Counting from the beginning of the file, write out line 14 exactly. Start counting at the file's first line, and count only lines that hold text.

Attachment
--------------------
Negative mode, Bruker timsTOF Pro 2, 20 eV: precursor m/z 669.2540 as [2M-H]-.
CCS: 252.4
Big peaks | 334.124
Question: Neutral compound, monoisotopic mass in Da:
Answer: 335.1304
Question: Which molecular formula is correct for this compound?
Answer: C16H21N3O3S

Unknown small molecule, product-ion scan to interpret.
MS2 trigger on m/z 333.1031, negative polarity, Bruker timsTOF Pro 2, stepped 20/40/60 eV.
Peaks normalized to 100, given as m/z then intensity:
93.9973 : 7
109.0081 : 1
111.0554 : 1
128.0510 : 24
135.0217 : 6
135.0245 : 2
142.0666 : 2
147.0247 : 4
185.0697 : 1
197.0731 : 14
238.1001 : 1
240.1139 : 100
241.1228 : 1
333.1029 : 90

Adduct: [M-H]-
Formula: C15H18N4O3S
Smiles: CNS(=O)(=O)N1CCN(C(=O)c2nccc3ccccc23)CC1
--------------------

128.0510 : 24